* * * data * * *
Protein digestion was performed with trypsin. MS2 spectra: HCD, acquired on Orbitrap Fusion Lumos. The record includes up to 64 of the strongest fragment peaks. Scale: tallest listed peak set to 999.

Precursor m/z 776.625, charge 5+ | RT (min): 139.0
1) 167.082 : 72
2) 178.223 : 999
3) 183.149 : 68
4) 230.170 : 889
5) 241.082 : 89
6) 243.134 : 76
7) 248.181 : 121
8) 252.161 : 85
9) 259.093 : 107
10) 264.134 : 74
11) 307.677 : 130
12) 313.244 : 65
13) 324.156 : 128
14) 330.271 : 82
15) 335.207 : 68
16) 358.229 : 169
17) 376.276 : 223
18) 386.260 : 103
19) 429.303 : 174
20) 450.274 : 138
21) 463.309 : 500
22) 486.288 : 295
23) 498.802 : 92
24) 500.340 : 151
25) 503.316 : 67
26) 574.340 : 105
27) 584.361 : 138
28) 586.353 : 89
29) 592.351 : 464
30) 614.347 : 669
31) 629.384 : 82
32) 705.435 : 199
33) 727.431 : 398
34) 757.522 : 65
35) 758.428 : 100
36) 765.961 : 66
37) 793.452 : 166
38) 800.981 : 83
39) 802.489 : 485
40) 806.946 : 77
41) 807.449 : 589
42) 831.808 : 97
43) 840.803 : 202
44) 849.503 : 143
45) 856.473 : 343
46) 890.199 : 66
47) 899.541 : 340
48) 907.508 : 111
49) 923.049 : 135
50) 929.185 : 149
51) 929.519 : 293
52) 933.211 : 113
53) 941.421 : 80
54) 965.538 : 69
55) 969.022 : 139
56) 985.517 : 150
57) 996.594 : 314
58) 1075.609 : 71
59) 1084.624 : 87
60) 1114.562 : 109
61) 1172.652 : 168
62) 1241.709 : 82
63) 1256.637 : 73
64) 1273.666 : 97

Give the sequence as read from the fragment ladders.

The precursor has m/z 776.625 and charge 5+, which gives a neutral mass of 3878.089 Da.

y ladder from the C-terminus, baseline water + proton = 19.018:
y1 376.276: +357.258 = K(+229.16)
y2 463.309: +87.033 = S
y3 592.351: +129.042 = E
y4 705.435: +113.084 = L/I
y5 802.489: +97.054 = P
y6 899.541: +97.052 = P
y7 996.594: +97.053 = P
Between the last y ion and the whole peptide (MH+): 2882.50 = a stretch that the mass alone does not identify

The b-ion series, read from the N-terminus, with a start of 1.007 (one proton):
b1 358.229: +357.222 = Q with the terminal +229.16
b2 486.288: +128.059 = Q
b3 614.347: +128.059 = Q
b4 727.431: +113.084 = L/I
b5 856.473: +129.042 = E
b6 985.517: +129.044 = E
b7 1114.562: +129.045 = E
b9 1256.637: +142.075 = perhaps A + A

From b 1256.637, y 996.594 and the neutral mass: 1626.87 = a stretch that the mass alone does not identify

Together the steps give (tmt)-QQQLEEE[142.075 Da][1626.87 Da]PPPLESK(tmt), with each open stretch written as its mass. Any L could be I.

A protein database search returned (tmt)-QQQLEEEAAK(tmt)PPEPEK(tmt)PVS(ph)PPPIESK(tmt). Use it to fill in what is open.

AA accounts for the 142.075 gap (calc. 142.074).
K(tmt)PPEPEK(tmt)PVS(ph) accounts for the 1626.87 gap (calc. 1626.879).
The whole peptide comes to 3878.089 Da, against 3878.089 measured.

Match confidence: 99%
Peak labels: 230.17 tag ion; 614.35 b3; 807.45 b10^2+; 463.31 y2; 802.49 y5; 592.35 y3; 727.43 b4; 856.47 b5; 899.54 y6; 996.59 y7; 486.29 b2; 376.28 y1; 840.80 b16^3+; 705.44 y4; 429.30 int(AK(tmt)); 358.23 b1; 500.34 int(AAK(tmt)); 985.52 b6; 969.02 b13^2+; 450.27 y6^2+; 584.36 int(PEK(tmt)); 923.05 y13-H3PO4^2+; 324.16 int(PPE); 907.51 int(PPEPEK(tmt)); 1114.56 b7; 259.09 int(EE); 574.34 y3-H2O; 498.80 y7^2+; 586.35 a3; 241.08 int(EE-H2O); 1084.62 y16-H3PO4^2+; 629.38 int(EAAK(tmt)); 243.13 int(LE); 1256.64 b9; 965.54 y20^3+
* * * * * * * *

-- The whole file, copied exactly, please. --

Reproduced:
Protein digestion was performed with trypsin. MS2 spectra: HCD, acquired on Orbitrap Fusion Lumos. The record includes up to 64 of the strongest fragment peaks. Scale: tallest listed peak set to 999.

Precursor m/z 776.625, charge 5+ | RT (min): 139.0
1) 167.082 : 72
2) 178.223 : 999
3) 183.149 : 68
4) 230.170 : 889
5) 241.082 : 89
6) 243.134 : 76
7) 248.181 : 121
8) 252.161 : 85
9) 259.093 : 107
10) 264.134 : 74
11) 307.677 : 130
12) 313.244 : 65
13) 324.156 : 128
14) 330.271 : 82
15) 335.207 : 68
16) 358.229 : 169
17) 376.276 : 223
18) 386.260 : 103
19) 429.303 : 174
20) 450.274 : 138
21) 463.309 : 500
22) 486.288 : 295
23) 498.802 : 92
24) 500.340 : 151
25) 503.316 : 67
26) 574.340 : 105
27) 584.361 : 138
28) 586.353 : 89
29) 592.351 : 464
30) 614.347 : 669
31) 629.384 : 82
32) 705.435 : 199
33) 727.431 : 398
34) 757.522 : 65
35) 758.428 : 100
36) 765.961 : 66
37) 793.452 : 166
38) 800.981 : 83
39) 802.489 : 485
40) 806.946 : 77
41) 807.449 : 589
42) 831.808 : 97
43) 840.803 : 202
44) 849.503 : 143
45) 856.473 : 343
46) 890.199 : 66
47) 899.541 : 340
48) 907.508 : 111
49) 923.049 : 135
50) 929.185 : 149
51) 929.519 : 293
52) 933.211 : 113
53) 941.421 : 80
54) 965.538 : 69
55) 969.022 : 139
56) 985.517 : 150
57) 996.594 : 314
58) 1075.609 : 71
59) 1084.624 : 87
60) 1114.562 : 109
61) 1172.652 : 168
62) 1241.709 : 82
63) 1256.637 : 73
64) 1273.666 : 97

Give the sequence as read from the fragment ladders.

The precursor has m/z 776.625 and charge 5+, which gives a neutral mass of 3878.089 Da.

y ladder from the C-terminus, baseline water + proton = 19.018:
y1 376.276: +357.258 = K(+229.16)
y2 463.309: +87.033 = S
y3 592.351: +129.042 = E
y4 705.435: +113.084 = L/I
y5 802.489: +97.054 = P
y6 899.541: +97.052 = P
y7 996.594: +97.053 = P
Between the last y ion and the whole peptide (MH+): 2882.50 = a stretch that the mass alone does not identify

The b-ion series, read from the N-terminus, with a start of 1.007 (one proton):
b1 358.229: +357.222 = Q with the terminal +229.16
b2 486.288: +128.059 = Q
b3 614.347: +128.059 = Q
b4 727.431: +113.084 = L/I
b5 856.473: +129.042 = E
b6 985.517: +129.044 = E
b7 1114.562: +129.045 = E
b9 1256.637: +142.075 = perhaps A + A

From b 1256.637, y 996.594 and the neutral mass: 1626.87 = a stretch that the mass alone does not identify

Together the steps give (tmt)-QQQLEEE[142.075 Da][1626.87 Da]PPPLESK(tmt), with each open stretch written as its mass. Any L could be I.

A protein database search returned (tmt)-QQQLEEEAAK(tmt)PPEPEK(tmt)PVS(ph)PPPIESK(tmt). Use it to fill in what is open.

AA accounts for the 142.075 gap (calc. 142.074).
K(tmt)PPEPEK(tmt)PVS(ph) accounts for the 1626.87 gap (calc. 1626.879).
The whole peptide comes to 3878.089 Da, against 3878.089 measured.

Match confidence: 99%
Peak labels: 230.17 tag ion; 614.35 b3; 807.45 b10^2+; 463.31 y2; 802.49 y5; 592.35 y3; 727.43 b4; 856.47 b5; 899.54 y6; 996.59 y7; 486.29 b2; 376.28 y1; 840.80 b16^3+; 705.44 y4; 429.30 int(AK(tmt)); 358.23 b1; 500.34 int(AAK(tmt)); 985.52 b6; 969.02 b13^2+; 450.27 y6^2+; 584.36 int(PEK(tmt)); 923.05 y13-H3PO4^2+; 324.16 int(PPE); 907.51 int(PPEPEK(tmt)); 1114.56 b7; 259.09 int(EE); 574.34 y3-H2O; 498.80 y7^2+; 586.35 a3; 241.08 int(EE-H2O); 1084.62 y16-H3PO4^2+; 629.38 int(EAAK(tmt)); 243.13 int(LE); 1256.64 b9; 965.54 y20^3+